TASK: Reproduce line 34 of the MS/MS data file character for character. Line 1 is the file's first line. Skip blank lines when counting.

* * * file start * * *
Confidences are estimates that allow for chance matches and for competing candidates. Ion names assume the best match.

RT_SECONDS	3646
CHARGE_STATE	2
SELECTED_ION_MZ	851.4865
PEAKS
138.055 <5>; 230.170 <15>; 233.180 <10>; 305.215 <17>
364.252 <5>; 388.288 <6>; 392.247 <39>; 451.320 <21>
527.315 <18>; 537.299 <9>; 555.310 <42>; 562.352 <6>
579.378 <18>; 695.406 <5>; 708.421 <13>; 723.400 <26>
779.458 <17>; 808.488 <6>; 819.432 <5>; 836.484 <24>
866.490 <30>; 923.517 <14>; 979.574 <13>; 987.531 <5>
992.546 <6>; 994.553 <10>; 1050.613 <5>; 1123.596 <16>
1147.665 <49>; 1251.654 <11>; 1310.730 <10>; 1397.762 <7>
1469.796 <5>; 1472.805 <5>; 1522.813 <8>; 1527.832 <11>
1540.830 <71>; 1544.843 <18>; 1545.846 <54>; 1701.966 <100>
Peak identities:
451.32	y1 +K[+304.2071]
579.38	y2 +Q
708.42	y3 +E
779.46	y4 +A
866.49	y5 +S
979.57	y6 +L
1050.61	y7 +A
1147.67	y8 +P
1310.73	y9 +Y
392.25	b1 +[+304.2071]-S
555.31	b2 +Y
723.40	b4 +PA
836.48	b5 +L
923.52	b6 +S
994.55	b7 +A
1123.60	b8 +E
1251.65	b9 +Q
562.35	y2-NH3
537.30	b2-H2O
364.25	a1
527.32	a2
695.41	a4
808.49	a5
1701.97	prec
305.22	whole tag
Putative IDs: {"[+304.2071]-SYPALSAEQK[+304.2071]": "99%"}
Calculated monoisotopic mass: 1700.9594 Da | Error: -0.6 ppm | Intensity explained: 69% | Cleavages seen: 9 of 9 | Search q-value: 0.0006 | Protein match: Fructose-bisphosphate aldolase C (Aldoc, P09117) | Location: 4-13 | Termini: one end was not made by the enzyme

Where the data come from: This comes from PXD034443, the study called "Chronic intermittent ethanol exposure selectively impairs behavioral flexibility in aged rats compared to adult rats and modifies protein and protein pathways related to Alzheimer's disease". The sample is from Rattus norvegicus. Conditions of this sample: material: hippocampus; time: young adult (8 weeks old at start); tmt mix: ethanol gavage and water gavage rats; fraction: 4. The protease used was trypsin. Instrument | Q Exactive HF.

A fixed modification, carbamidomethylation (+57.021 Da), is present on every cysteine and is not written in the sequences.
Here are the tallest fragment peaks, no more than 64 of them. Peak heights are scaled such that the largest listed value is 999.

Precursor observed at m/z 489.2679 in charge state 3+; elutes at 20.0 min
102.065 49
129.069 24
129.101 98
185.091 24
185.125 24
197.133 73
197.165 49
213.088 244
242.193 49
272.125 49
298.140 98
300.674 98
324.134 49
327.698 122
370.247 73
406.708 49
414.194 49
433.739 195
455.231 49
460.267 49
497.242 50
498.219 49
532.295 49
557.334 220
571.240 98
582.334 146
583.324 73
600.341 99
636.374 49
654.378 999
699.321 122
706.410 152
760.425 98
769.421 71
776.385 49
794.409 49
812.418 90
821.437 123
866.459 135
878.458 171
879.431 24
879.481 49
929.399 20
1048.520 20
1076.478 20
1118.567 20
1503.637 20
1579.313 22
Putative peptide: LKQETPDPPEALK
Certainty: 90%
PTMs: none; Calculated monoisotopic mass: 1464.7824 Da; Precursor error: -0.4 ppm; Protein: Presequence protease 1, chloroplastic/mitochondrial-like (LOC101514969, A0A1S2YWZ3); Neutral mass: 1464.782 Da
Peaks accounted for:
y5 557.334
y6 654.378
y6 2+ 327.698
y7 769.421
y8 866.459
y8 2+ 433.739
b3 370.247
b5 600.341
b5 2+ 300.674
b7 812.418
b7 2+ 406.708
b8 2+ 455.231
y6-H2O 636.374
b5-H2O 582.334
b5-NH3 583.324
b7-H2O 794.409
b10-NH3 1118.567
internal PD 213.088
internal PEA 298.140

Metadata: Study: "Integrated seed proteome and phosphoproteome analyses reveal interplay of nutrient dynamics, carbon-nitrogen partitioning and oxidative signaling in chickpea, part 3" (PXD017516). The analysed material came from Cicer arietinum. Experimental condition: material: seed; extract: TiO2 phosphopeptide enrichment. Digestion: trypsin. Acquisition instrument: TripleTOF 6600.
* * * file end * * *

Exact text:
562.35	y2-NH3